After seeing yet another post regarding poor bridleway access I decided to share some thoughts on our access! I have been at a few different livery yards with various access, some good and some not so good. What I find annoying is that compared to walkers and cyclist us horse riders get such a raw deal! I know some say that horses ruin the ground, to be honest, that’s rubbish. I’ve attended lots of horse events and the paths where people walk have been trashed compared to the routes that the horses have been on. Some people complain about the horse poo but again this not a danger to people, unlike dog poo which can cause blindness.
Since November 2016 315 horses and 43 riders have died on the roads with over 3,700 road incidents being reported. To break this down a bit further from March 2018 to 2019 there were 845 road incidents which resulted in 87 horse deaths and 4 people, this was an increase of 109% from the year before.
I’ve seen many posts about near misses and people trying to raise awareness and some of the comments are appalling and mainly written by men! These are a few of the
stupid inappropriate comments I have read:
“Go and ride in a field”
“Roads are for cars”
“Do you have tax and insurance for that to be on the roads”
According to a sport England survey, horse riding has increased by nearly 50,000 in the last year with 88% being women. Horse riding is great for emotional well-being and hacking is one of my favourite things to do and we are signed up to the Your Horse #Hack1000miles challenge along with several thousand others who enjoy riding around the countryside. However, like most to gain access to some of our bridleways, we also have to access roads from time to time.
Am I a fan of riding on the roads? No, not really but it is sometimes essential to get to another route.
What you should know is that none of us want to get in anyone’s way, we are not out to make your life hard or hold you up and all we ask for is a bit of patience and a few minutes of your time! Our horses mean a great deal to us just like your dog or cat does and we would be devastated if anything was to harm or even kill them! You also need to remember that horse riders themselves also have families who would be lost without their mum, dad, daughter, sister, etc.
Riding a horse can be unpredictable at times and even the most bombproof horse can spook at something and nothing when they are out.
People will say don’t ride on the roads if your horse isn’t trained, firstly they don’t learn if they aren’t exposed and secondly, riders can see far more than what you can in your car and we might have seen something the other side of a wall or hedge, which may cause the horse to spook. Therefore, passing appropriately and paying attention to the riders will keep everyone safe, again riders aren’t signalling to you for the fun of it! However, I do think that drivers are often unaware of the signals used by riders to help both them and you. Below are some common hand signals and what they mean!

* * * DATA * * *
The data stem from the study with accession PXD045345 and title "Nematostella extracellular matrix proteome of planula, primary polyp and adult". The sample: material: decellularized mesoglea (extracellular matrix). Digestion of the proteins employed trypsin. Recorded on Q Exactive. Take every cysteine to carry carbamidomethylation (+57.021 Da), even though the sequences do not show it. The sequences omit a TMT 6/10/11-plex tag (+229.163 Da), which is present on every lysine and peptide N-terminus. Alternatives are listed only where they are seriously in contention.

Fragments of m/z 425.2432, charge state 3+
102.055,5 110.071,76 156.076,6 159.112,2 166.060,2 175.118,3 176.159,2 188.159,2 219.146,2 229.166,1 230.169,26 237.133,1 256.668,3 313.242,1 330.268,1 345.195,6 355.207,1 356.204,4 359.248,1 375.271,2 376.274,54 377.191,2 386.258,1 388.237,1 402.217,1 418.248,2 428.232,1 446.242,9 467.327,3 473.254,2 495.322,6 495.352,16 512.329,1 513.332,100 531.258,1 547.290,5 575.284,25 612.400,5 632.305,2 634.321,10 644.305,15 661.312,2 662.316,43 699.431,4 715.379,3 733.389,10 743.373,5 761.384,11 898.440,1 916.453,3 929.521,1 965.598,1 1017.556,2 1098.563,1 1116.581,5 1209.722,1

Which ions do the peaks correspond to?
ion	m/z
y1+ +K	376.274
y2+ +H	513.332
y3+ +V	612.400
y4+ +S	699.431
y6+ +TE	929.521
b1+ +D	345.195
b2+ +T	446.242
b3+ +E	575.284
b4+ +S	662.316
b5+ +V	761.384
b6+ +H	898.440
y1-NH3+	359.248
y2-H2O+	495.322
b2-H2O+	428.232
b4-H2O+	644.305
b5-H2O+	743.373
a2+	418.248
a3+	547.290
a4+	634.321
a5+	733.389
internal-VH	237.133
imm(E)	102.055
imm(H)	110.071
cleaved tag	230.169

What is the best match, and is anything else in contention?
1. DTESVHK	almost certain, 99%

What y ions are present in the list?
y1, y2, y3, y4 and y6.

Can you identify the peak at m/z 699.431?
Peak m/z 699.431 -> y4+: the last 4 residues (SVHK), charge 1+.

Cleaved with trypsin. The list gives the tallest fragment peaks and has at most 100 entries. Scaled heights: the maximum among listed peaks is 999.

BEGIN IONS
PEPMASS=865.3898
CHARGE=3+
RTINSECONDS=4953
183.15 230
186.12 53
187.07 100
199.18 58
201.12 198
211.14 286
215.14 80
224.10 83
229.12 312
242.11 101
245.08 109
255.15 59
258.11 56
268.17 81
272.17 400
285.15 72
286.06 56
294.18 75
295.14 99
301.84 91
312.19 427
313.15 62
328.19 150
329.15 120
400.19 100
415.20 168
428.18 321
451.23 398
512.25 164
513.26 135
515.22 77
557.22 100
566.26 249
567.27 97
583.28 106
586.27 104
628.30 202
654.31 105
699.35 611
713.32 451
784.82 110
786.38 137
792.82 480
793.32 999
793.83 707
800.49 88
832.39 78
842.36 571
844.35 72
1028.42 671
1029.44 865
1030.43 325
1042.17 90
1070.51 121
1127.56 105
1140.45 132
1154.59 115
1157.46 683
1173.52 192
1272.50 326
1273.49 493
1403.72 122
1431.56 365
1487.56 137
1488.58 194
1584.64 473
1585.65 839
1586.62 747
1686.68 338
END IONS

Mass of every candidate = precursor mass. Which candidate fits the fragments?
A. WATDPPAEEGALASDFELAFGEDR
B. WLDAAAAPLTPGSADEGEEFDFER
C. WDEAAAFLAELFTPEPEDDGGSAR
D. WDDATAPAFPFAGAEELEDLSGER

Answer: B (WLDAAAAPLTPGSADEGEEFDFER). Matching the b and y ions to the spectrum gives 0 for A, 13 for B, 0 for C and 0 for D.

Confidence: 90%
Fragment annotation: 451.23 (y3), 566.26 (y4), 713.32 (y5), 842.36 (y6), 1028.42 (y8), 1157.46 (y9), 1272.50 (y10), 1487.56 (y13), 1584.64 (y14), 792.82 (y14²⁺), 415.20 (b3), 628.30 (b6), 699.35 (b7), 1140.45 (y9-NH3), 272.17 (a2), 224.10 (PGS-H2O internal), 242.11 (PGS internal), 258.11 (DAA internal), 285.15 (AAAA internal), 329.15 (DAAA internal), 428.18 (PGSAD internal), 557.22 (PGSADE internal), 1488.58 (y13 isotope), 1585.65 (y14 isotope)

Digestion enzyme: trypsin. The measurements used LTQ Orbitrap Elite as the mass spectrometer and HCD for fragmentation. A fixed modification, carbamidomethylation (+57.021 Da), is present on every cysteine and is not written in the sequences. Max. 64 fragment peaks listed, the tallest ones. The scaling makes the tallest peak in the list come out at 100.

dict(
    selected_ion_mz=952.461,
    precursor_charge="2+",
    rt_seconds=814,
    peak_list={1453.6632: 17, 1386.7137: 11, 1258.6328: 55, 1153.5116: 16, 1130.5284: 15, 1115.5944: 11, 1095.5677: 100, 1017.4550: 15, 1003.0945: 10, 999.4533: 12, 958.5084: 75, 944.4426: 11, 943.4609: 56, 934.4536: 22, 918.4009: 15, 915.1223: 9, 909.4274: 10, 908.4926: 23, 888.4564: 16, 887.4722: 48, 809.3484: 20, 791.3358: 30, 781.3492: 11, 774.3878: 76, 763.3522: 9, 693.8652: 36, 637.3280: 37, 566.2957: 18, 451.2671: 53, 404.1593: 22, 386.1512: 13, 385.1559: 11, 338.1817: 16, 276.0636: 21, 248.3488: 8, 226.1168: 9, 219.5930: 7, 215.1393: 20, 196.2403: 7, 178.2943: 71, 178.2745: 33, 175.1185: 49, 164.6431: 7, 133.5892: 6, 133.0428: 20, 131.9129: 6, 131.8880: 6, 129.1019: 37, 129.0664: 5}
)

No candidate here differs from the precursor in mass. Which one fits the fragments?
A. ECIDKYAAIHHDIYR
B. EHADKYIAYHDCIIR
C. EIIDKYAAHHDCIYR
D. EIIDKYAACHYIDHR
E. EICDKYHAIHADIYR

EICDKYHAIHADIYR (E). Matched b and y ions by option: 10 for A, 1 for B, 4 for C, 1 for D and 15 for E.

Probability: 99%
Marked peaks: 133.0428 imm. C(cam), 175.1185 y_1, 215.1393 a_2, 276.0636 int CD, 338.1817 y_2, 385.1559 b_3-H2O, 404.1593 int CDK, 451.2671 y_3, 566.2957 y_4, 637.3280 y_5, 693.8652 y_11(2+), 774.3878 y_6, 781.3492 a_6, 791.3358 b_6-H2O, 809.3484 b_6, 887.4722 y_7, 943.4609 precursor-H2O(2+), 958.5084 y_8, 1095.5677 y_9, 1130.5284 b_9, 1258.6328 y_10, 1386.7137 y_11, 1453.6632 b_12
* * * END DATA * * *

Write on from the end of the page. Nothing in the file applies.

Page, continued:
There are several campaigns around to help raise awareness for drivers on how to pass horses on the roads. The British Horse Society (BHS) has joined up with local Police in some areas to help educate drivers and target inappropriate drivers by using the plain-clothed mounted section to patrol problem areas. You may have seen a few adverts for some of the common campaigns on Facebook. The British horse society campaign Dead or dead slow, have made the following video to show how to pass horses safely on the road.
Any accidents or near misses can be reported to the BHS to help them identify any problem areas and it is important to do so, here is the link to report your horse incident with them.
There is also a Pass wide and Slow Facebook open group, which are campaigning for better horse road safety. They have started a petition for horse riders to be able to use government-funded off-road tracks. Please if you can click the link above and help this petition to reach its target of 50,000 signatures. Each year they have also arranged meet ups in several areas to highlight the campaign and raise awareness for others, do take a look at their group for future events which may be running in your area or if you fancy setting one up.
So you may ask what else you as a horse rider can do to help, as the roads become increasingly dangerous to ride on?
You could get involved with the 2026 project from the BHS. On 1 January 2026, bridleways in England and Wales that aren’t formally recorded will be lost to the public. Our aim is to safeguard bridleways for public use so that equestrians today and in the future have safe off-road routes to ride on.
These unrecorded routes actually exist in law, but have never been registered on the definitive map, the legal record of public rights of way.
Just because you currently ride on a route doesn’t mean it’s recorded and protected from being removed! In England, horse riders only have access to 22% of public rights of way; the more of the off-road network we lose, the more horses will have to be ridden on today’s ever-dangerous roads.
When you do hack out also make sure that you can be seen well by all and a lot of riders are also opting for a head or body cam to record not only their ride but any potential incidents on the roads. Wearing hi-viz can make a lot of difference as to if you are seen early on making drivers more likely to notice you. Lots of different colours are also beneficial rather than just the one colour. The photo below shows the importance of good hi-viz.